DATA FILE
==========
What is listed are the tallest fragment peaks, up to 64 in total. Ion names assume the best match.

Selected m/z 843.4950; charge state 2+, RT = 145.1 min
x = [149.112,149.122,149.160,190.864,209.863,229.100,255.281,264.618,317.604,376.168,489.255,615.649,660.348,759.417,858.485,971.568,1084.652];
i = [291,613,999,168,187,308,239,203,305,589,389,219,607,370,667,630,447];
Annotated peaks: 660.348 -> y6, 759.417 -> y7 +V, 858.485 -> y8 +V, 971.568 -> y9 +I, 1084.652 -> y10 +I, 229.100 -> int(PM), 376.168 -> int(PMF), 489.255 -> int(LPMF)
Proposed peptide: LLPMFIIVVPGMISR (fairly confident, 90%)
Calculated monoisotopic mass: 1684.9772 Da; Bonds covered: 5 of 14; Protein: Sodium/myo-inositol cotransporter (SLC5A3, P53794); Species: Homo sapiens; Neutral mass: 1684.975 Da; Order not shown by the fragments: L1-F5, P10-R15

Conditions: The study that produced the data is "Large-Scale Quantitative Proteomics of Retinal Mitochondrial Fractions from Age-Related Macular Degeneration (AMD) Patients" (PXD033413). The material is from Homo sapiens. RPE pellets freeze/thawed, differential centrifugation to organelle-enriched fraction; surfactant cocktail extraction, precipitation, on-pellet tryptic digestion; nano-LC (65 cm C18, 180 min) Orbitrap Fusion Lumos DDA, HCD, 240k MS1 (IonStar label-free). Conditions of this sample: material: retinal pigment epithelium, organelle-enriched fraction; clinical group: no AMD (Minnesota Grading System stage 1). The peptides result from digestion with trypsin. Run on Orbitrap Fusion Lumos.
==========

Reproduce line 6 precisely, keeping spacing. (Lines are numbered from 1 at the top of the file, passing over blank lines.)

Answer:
Proposed peptide: LLPMFIIVVPGMISR (fairly confident, 90%)